Main Drug, Inc. v. Aetna U.S. Healthcare, Inc., No.” 2:05-CV-292 (M.D. Ala. April 14, 2006).

In the continuing saga occurring in Judge Mark E. Fuller’s Middle District of Alabama courtroom, Aetna has been trying to reserve a permanent place on the court’s dance card through the Class Action Fairness Act since December of 2005, and has finally succeeded. (Editors’ Note: See the CAFA Law Blog summary posted on March 14, 2006 regarding Aetna’s original request for a dance). The dispute between a group of pharmacies and Aetna over reimbursements for brand-name prescriptions first came before Judge Fuller December 14, 2005, when the judge determined the claims of the class were not preempted by ERISA, but that the plaintiffs’ delay in filing summonses deferred the action’s commencement date to post-CAFA, thereby potentially allowing CAFA to apply. However, not wanting to dance with just anyone, in his initial opinion Judge Fuller reserved judgment as to whether CAFA allowed removal concluding the court did not have sufficient information to make a finding as the whether CAFA’s amount in controversy requirement was satisfied. He ordered the parties to brief the issue, specifically focusing them on whether the party attempting to avoid federal jurisdiction or the party attempting to invoke federal jurisdiction under CAFA carries the burden of proof.

Judge Fuller began by establishing that typically “the party asserting federal jurisdiction bears the burden of demonstrating that jurisdiction exist,” and that burden must be proven by a preponderance of the evidence. He next acknowledged that some courts have concluded CAFA shifts the burden to the plaintiff to prove the amount in controversy has not been satisfied, and thus jurisdiction does not exist.  (Editors’ Note:  See CAFA Law Blog’s summary of Yeroushalami v. Blockbuster, Inc. posted Nov. 28, 2005). Considering the Senate Committee Report relied on by these courts in determining CAFA shifted the burden, Fuller decline to accept this authority as persuasive, concluding “[w]hile courts may look to legislative history in interpreting ambiguous statutory language, this particular report does not correspond to any new statutory language.” Relying on the reasoning of Brill, and also declaring that applicable 11th Circuit precedent was consistent with the 7th Circuit’s holding in Brill, Fuller decided to apply the “traditional” view and assigned the burden of proof to Aetna. (Editors’ Note:  See CAFA Law Blog’s summary of the 7th Circuit’s opinion in Brill v. Countrywide Home Loans, Inc. posted Nov. 2, 2005).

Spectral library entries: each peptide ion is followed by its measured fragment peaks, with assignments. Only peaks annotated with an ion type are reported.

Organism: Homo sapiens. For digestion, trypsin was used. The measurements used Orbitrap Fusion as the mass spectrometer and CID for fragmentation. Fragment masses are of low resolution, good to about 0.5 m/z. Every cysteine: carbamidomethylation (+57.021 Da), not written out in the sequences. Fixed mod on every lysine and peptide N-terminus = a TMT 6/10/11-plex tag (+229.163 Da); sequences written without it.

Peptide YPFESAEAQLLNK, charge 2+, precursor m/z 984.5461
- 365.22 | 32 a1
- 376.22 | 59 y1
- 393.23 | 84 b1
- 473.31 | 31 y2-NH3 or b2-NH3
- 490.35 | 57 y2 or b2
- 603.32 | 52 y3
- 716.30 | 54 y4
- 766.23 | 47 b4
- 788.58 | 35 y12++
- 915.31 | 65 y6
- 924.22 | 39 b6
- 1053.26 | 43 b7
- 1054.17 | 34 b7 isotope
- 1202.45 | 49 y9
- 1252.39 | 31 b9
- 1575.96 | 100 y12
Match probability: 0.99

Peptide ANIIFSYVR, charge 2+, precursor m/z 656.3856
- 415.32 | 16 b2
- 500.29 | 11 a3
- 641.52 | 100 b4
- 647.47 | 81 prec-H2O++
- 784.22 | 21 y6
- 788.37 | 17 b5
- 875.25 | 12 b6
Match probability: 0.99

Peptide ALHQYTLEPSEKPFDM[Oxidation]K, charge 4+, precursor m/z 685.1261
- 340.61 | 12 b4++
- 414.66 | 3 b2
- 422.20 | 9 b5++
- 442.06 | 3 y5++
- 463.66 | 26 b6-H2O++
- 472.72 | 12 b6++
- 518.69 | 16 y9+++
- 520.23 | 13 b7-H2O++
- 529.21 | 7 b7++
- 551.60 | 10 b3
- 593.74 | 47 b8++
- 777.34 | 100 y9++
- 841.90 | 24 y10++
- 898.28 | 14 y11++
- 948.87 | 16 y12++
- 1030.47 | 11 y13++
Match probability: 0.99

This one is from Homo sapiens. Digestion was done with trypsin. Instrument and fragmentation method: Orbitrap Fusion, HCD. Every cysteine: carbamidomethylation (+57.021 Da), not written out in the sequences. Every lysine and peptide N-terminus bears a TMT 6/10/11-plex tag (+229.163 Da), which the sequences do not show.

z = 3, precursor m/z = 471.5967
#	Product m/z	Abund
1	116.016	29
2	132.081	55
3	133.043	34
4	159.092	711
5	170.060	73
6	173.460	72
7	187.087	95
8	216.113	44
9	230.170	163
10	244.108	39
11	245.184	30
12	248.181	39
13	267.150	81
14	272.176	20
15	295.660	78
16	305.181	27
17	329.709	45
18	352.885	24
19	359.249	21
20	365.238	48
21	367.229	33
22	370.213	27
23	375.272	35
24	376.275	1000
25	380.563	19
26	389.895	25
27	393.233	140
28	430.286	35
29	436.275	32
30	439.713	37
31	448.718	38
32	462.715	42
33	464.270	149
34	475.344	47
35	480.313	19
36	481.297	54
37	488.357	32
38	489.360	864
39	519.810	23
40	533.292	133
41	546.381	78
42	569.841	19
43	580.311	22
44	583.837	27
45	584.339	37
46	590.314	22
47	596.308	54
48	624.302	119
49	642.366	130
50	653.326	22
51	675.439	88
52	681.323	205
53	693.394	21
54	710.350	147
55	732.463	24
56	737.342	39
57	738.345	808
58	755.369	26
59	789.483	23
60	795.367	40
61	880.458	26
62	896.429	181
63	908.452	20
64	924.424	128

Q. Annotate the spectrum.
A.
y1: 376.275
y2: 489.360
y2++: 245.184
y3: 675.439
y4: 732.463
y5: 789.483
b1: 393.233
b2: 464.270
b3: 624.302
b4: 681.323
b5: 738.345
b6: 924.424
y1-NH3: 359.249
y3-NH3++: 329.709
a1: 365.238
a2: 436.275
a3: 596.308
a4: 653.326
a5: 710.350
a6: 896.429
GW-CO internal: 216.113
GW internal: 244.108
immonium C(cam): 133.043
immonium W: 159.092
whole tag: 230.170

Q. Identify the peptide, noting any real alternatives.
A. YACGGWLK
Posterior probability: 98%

But Aetna still prevailed, and was awarded a dance to its favorite tune by Otis Day and the Knights. The insurance company presented evidence through the affidavits of an Aetna Business Systems Manager and a pharmacoeconomics expert (apparently there’s an expert for everything) that “the amount in controversy would be approximately $7,195,000 just for 2003 through 2005.” Based on this evidence, Fuller abruptly jotted down Aetna on his card since the defendant had satisfied its burden of demonstrating that, more likely than not, more than $5 million was in controversy. Because Aetna previously established the action commenced post-CAFA, the court denied the plaintiffs’ motion to remand and extended an inviting hand to Aetna.